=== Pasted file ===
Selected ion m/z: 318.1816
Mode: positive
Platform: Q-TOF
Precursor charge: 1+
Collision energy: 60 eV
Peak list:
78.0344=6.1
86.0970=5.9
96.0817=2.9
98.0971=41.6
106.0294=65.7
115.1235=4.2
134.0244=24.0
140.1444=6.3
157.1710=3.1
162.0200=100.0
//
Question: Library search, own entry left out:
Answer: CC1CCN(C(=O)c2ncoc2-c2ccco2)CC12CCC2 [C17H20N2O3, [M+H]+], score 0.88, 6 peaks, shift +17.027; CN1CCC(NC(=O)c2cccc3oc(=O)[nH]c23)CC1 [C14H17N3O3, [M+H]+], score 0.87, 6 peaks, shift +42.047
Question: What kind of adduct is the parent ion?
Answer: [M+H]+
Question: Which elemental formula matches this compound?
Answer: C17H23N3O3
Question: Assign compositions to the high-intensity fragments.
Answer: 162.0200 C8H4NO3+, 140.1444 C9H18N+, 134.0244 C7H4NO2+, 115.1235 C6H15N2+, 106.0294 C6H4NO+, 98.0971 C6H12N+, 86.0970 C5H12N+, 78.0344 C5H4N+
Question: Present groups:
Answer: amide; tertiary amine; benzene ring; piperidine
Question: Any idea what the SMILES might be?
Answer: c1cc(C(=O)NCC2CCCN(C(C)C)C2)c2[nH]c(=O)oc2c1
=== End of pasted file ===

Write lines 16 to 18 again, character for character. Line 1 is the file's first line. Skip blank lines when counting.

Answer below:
162.0200=100.0
//
Question: Library search, own entry left out: